New Zealand Police have published a final report summarising how the Police responded to recommendations from the Commission of Inquiry (COI) into Police Conduct established in 2004.
The Commission of Inquiry was launched to examine the way Police dealt with allegations of sexual assault by police officers and their associates. It was led by Dame Margaret Bazley. The Commission's report was publicly released in 2007. It outlined 47 recommendations for the Police and recommended 10 years of monitoring.
The report, 'A decade of change' 2007-2017 describes how police have addressed those 47 recommendations, including work to:
- improve the Adult Sexual Assault investigation process
- improve public knowledge and understanding of how make complaints against the Police
- change organisational culture and behaviour in terms of ethics
- increase the number of women and people from ethnic minority groups in the Police and ensure a safe work environment
- consolidate and improve consistency and standardisation of policies
A far-reaching programme was launched that touched almost every aspect of policing – from policy and training through to performance management and leadership; as well as practice changes that would better serve victims of sexual assault. Victims of sexual assault who turn to Police today can expect to deal with staff who uphold our values of empathy, professionalism, and respect. The changes we have made as an organization are enduring.
The Police Commissioner also said "The conclusion of the mandated COI monitoring period does not represent a finishing line" and "We must continue to be vigilant and make ongoing advances in all the focal areas outlined in this document."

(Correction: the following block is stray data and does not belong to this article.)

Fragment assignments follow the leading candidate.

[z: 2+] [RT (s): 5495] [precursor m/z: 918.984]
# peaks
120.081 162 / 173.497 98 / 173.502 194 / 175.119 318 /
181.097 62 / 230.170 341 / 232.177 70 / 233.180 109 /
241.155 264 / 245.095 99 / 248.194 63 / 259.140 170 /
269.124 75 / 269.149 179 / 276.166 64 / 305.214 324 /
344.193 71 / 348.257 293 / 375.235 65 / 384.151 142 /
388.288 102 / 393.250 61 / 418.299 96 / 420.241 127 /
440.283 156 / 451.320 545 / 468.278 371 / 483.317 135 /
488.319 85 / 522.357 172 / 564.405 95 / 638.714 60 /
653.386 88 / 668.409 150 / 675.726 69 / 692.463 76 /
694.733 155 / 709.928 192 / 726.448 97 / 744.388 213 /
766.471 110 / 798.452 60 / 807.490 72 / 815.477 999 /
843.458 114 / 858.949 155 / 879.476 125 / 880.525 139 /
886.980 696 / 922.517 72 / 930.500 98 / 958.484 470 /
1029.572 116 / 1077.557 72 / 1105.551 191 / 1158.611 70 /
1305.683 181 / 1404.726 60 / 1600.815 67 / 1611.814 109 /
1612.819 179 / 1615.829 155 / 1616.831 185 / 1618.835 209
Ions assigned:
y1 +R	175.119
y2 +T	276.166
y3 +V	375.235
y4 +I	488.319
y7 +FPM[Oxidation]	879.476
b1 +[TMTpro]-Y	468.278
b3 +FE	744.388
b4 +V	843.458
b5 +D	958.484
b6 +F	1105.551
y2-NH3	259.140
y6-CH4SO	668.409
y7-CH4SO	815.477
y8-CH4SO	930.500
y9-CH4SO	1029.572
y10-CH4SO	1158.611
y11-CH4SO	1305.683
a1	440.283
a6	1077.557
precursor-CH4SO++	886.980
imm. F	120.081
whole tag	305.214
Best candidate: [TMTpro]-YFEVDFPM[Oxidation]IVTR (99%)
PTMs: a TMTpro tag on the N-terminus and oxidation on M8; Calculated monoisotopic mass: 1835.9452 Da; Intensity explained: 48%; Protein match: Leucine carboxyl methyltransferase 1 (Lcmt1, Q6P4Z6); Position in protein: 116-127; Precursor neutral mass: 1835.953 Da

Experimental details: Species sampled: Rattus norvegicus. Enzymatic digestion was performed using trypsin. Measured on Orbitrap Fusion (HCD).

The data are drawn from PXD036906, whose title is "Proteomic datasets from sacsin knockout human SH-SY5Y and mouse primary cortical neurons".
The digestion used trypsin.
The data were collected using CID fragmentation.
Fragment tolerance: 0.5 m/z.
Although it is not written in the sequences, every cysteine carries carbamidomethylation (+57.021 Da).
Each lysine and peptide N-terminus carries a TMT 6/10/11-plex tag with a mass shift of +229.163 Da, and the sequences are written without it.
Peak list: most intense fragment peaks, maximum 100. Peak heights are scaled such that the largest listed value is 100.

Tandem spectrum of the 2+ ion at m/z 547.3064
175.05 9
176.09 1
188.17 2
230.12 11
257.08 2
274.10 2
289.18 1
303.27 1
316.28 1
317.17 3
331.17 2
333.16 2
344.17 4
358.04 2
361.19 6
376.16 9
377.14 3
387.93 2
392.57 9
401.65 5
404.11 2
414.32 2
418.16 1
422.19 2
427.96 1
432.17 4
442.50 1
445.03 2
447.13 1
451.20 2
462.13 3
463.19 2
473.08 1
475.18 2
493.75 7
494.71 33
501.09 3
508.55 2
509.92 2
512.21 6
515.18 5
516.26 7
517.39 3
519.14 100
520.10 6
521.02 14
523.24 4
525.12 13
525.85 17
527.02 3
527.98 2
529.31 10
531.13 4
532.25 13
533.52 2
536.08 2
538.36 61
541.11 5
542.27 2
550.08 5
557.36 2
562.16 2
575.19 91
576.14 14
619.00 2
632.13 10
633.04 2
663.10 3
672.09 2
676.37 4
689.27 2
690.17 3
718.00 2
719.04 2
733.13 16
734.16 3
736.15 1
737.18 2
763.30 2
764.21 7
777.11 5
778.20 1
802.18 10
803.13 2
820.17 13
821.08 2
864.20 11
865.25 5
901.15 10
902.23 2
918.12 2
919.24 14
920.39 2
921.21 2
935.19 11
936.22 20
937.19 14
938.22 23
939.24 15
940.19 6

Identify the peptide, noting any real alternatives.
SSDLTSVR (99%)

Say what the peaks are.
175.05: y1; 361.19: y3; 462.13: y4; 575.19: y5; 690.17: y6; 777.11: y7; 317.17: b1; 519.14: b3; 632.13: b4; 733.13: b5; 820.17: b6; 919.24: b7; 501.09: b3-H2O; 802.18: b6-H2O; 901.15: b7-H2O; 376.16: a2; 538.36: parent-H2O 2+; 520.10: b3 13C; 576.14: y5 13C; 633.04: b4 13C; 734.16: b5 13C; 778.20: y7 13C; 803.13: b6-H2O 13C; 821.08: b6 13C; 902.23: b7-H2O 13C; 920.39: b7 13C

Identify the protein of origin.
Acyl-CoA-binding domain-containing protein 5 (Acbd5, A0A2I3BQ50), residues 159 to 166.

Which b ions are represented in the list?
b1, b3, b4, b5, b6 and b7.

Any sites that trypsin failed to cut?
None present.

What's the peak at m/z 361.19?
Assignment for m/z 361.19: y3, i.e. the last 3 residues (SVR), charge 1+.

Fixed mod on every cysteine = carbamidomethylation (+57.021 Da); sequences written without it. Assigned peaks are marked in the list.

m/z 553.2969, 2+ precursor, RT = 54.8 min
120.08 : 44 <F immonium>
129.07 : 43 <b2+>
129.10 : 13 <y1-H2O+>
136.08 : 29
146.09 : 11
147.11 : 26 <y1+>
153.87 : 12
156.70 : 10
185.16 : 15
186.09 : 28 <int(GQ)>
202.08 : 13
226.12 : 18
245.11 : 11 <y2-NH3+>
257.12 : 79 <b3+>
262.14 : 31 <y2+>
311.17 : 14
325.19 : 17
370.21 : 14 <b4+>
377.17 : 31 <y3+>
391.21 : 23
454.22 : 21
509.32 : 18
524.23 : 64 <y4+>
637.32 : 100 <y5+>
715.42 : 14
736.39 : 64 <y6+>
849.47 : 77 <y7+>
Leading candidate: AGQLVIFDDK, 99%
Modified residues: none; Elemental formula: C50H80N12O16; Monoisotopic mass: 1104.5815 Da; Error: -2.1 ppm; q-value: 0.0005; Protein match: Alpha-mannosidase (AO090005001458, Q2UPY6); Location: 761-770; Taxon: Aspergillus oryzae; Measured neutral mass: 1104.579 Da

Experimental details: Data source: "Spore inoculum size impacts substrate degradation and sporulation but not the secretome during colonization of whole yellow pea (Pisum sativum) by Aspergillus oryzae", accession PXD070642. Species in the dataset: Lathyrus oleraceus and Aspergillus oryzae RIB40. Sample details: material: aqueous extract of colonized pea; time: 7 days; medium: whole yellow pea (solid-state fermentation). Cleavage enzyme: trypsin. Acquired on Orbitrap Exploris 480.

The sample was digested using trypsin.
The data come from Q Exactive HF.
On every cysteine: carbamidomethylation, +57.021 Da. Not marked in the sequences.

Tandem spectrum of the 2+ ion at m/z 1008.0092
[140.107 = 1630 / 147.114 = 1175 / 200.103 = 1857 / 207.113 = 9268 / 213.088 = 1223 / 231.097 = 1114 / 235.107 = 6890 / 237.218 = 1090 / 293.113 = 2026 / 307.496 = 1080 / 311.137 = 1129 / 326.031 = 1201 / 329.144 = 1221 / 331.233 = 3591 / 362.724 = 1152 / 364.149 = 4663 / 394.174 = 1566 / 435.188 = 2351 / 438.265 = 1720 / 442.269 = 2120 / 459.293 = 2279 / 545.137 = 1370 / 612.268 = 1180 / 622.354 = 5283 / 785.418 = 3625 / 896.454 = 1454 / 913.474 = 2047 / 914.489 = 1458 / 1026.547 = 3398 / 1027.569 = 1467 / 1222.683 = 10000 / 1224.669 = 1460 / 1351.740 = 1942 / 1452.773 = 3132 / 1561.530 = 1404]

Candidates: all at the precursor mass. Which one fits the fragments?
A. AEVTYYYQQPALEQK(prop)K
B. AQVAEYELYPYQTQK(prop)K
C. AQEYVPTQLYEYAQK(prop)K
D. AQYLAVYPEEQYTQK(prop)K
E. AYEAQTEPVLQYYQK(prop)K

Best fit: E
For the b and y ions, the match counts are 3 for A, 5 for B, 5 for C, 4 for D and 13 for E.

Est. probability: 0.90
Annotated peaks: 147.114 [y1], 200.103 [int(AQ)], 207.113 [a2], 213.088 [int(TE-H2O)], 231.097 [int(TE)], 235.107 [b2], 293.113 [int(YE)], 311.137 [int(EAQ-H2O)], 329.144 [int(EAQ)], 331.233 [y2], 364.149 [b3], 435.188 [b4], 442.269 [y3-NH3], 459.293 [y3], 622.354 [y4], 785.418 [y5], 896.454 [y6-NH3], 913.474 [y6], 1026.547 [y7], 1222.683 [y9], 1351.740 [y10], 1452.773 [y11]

Victim Advocate Louise Nicholas said there has been "amazing change" but the work needed to continue. She also said one of the biggest changes was how police worked with victims: "It was really, really important that they started to understand that people don't make up this type of thing. There's a reason they have come to you, they have been harmed. And, they need the assurance from the police that there will be a full and thorough investigation."
National Rape Crisis spokeswoman Andrea Black agreed there have been significant changes, but there is still work to be done: "It is only 10 years [since the release of the 2007 inquiry] and cultural changes take generations." Listen to the interview with Andrea Black.
During the 10-year monitoring period, the State Service Commission and the Office of the Auditor-General (OAG) have overseen Police progress on the recommendations. A final OAG performance audit of Police efforts is expected later this year.
The Commission of Inquiry was launched in 2004 after victim advocate Louise Nicholas accused high-ranking police officers of raping her in the 1980s. The 2007 Report of the Commission of Inquiry into Police Conduct Te Kōmihana Tirotiro Whanonga Pirihimana identified a range of systemic issues and behaviour patterns within Police. There were 60 recommendations in total: 47 for Police, 12 for the Independent Police Conduct Authority (IPCA), and one for the Government.
Following the publication of the report, media outlet Stuff spoke to several women as part of an investigation into the way police handle sexual assault and rape cases. Stuff said the women came forward after the publication of the report and reported:
“Some police officers are telling sexual assault victims that if their attacker claims it was consensual, charges are unlikely to be laid. Several women spoken to by Stuff as part of an investigation into the way police handle sexual assault and rape cases say they were told in the early stages of the investigation that a denial by the accused was likely to prove fatal to a prosecution.”
This followed an earlier Stuff article detailing three women's experiences of going to Police after sexual assaults.
Also see the previous NZFVC stories:
Submitted on Tue, 2017-04-04 11:54